Friday, March 07, 2008

First a boring brief summary of what is bad for combustion, processes which form carbon and we can usually see black smoke:

1) lots of fuel with little air to circulate with at high temperature (1000K and more, air is not where the fuel is and vice versa)
2) fuel spending too much time in a zone with extreme temperatures without oxidiser (oxygen) or reducer (pyrolysis and carbonisation)
3) bad fuel dispersion so that fuel particles form a very rich mix with little air to burn with. (low droplet speed, large droplets, etc.)
4) ...

Now interesting summary of bad combustion forming white smoke:
1) fuel that is injected too late, has little time to ignite and combustion starts late
2) fuel that ignites too late due to its chemical properties, or much lower speed of sound of the liquid (foamed, emulsion)
3) fuel which needs high temperatures to burn properly but does not instantly give out enough heat to support that (water rich emulsion, improper chemical composition)
4) fuel which can only burn slowly so that the flame and combustion ceases prematurely due to pressure/temperature drop at expansion. (bitumen burns slowly, yet ocean ships have lots of it in fuel, 100RPM engines don't care)
5) fuel which contains inert material (metals, etc.) which form condensate during gas cooling

Pyrolysis is decomposition by heat without the presence of oxygen; forms carbon and combustile gases, gasification is decomposition of substance by heat with the presence of some oxygen, its aim is to make combustile gases only. And that is the aim of prechamber design - to convert liquid fuel into preheated, easily combustile, easily flammable combustile gases or mix with dispersed fuel droplets.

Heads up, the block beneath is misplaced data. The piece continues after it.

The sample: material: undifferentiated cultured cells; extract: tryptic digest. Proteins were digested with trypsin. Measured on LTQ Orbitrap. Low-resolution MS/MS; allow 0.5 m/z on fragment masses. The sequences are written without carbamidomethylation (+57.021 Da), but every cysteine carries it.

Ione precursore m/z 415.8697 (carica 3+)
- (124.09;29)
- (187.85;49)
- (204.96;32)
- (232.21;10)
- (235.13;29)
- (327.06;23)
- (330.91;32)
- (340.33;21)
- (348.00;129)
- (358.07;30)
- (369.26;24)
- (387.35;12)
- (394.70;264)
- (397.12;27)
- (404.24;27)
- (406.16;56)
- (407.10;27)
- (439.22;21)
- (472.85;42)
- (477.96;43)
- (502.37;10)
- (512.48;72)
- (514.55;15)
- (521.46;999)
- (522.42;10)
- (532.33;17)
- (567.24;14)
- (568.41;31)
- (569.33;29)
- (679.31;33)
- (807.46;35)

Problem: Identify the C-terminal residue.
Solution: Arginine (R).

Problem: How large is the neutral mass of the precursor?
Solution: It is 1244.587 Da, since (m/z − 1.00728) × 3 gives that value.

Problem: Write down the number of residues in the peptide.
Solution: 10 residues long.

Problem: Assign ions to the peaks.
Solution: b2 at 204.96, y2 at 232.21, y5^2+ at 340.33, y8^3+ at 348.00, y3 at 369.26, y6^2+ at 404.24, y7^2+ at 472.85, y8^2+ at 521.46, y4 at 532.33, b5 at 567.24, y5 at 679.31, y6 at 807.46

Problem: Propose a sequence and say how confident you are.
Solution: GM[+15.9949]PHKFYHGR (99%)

Thursday, March 06, 2008

Prechamber with heart insert - function and description

This is the classical prechamber used in Mercedes diesel engines. So, let's come with some pictures and description.. and important part here will be the injector operation and optimal (dream) setting. But let us first have a look at some basic physical law that we have to take into account which basically states that the bounce-off angle, or reflection is the same as the impact angle. This is true for light, for solid elastic objects it is almost correct and for newtonian fluids - we can at least take it as a rough approximation valid at some range of impact angles, drop size and impact velocities. Here is the diagram:

You get the picture.

And now we get to why we should think about it a little.

Now to the real thing. Let us have a look at the nozzle - prechamber heart insert configuration. First the nozzle. First figure depicts fuel spray. There is a deaf zone in the center - at least it should be, so that no droplets, or even streaks are aiming directly at the heart of the prechamber. This would only cause the droplets do disintegrate, vaporize and oversaturate the area in front of the nozzle with fuel vapours and droplets that lost speed and are just waiting for a disaster. The "disaster" is that there is no flame, just well dispersed fuel that has little possibility to combust fluently, it just accumulated and accidentally ignites all at once later. Properly, we would like the fuel to form one long continuous flame ejecting out of the prechamber to the main area between the head and the piston. Well, this can be helped. [* some nozzles eject a tiny stream directly onto the heart, but it is really small amount and velocity, plus the microdrilled hole plugs itself later anyway]

[the second image is how the spray goes around the perimeter of the insert, the third is a magnification]